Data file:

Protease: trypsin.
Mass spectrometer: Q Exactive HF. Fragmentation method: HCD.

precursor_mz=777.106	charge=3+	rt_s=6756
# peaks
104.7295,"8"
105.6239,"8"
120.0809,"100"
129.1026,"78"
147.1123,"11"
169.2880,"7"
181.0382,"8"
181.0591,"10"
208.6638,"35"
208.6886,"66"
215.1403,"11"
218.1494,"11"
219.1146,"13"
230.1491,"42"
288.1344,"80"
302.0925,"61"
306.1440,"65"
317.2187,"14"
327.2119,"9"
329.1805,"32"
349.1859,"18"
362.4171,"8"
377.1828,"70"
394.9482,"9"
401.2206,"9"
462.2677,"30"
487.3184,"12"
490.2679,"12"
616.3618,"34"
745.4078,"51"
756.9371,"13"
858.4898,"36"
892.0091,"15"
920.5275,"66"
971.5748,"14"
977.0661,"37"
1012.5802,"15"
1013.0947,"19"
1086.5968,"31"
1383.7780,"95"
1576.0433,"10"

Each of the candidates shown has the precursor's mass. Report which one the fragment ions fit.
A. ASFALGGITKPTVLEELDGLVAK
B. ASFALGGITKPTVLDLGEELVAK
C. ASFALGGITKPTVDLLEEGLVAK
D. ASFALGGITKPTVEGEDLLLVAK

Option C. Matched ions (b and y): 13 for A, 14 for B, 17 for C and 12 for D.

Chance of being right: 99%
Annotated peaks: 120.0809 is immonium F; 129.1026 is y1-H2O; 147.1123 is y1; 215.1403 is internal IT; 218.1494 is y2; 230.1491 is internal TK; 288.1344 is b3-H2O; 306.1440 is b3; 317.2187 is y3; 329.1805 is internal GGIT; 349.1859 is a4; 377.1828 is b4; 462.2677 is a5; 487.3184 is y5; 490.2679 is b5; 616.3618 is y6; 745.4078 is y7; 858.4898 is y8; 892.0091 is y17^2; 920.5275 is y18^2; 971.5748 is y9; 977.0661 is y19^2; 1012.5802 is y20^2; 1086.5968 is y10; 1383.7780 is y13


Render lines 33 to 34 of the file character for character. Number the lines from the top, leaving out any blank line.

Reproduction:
616.3618,"34"
745.4078,"51"